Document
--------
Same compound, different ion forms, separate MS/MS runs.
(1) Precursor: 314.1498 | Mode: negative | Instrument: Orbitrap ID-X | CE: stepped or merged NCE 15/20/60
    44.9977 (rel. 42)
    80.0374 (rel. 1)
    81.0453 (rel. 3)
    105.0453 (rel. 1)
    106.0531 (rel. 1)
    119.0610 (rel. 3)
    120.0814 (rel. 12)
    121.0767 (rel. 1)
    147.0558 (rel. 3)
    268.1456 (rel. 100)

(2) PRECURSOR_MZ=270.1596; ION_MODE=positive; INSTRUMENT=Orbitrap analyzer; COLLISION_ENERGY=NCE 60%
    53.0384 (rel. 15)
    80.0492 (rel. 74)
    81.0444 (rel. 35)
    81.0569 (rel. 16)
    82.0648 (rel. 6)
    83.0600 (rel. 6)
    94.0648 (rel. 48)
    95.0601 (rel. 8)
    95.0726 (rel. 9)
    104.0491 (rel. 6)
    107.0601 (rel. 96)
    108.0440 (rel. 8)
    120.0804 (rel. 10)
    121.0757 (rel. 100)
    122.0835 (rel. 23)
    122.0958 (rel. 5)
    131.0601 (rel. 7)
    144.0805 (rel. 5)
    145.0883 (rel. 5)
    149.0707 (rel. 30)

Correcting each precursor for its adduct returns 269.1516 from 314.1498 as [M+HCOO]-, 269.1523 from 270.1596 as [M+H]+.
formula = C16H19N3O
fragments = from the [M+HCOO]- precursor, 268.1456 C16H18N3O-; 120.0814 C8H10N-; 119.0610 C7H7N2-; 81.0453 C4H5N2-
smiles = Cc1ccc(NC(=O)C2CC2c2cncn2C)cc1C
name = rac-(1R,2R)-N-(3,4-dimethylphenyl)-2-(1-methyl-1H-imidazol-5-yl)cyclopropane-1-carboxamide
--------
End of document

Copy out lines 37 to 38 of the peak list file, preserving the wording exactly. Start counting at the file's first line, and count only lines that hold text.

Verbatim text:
smiles = Cc1ccc(NC(=O)C2CC2c2cncn2C)cc1C
name = rac-(1R,2R)-N-(3,4-dimethylphenyl)-2-(1-methyl-1H-imidazol-5-yl)cyclopropane-1-carboxamide